Ructus voice


In the ructus voice (oesophageal substitute voice), the air in the mouth is inhaled or pressed into the upper part of the oesophagus. This air remains there for a short period and is then transported back out of the oesophagus into the mouth in a controlled manner. This causes folds of mucous membrane at the upper edge of the oesophagus to vibrate.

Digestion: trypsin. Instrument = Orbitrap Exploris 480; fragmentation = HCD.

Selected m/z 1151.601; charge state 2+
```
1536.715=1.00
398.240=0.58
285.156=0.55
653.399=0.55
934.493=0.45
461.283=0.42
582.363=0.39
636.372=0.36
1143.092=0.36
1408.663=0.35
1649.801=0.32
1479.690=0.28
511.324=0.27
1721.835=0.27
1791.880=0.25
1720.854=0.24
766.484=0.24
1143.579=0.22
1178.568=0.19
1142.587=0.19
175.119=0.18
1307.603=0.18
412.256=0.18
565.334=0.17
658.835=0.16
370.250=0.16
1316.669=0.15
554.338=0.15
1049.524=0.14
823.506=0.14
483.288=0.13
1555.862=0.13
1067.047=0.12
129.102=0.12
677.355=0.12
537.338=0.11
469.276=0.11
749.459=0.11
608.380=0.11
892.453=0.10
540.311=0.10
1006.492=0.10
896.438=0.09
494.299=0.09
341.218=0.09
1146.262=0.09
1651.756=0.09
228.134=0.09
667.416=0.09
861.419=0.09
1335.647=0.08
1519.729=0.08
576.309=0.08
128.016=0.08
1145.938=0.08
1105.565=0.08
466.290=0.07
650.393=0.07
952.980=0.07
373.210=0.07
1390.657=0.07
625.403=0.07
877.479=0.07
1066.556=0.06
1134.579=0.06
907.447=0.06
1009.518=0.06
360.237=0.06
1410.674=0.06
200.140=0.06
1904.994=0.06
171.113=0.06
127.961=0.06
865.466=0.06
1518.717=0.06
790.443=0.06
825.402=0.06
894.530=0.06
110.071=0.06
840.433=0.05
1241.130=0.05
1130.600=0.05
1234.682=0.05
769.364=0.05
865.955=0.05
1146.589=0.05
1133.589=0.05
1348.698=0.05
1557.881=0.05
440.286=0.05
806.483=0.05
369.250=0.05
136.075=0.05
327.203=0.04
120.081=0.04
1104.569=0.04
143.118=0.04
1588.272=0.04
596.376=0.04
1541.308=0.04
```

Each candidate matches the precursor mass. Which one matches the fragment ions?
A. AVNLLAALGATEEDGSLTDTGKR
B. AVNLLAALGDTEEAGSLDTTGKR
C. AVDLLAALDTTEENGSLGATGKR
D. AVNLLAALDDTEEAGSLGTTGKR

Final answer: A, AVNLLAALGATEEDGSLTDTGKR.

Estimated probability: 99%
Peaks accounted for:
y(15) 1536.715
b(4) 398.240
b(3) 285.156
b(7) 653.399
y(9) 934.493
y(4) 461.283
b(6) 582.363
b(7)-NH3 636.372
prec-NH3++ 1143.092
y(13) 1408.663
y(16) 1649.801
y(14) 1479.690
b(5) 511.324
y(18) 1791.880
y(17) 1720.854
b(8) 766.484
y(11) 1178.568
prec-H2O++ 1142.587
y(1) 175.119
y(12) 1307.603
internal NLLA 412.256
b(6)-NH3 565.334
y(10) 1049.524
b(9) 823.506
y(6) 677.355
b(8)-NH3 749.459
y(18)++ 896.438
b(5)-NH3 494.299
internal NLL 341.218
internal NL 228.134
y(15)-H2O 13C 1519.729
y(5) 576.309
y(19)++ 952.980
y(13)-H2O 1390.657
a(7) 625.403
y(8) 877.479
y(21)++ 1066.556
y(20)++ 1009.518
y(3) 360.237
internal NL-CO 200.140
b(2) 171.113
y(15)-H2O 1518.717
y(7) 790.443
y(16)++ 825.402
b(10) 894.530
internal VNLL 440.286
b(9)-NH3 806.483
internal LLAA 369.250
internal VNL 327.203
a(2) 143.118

This vibration creates a sound, which can then be articulated through movement of the mouth. The advantages of the ructus voice are that one has both hands free when speaking and does not need any additional aids. Regular speech therapy is highly recommended to learn this substitute voice.


Advantages of the ructus voice

  • Individual voice character can be recognised
  • Voice formation is possible without additional aids